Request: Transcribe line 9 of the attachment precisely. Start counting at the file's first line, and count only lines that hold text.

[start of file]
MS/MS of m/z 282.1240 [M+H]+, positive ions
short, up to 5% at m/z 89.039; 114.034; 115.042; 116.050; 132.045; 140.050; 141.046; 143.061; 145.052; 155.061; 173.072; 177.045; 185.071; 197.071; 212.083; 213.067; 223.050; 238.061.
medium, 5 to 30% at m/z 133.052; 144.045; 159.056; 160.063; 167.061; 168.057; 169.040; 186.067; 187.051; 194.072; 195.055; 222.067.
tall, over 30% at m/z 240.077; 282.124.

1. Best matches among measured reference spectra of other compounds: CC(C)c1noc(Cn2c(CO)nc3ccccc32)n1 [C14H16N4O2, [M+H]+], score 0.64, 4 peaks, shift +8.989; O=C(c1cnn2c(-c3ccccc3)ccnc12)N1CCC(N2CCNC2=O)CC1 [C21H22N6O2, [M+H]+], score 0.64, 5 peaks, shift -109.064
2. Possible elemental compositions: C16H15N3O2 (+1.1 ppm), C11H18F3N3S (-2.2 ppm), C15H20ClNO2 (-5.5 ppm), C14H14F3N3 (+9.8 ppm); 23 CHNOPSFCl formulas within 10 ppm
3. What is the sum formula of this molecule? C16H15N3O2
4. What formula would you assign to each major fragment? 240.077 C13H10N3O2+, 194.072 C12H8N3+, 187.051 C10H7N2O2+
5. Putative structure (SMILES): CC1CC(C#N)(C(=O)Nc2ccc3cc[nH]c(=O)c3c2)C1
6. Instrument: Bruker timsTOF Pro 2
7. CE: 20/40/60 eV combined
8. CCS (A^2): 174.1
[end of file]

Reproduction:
5. Putative structure (SMILES): CC1CC(C#N)(C(=O)Nc2ccc3cc[nH]c(=O)c3c2)C1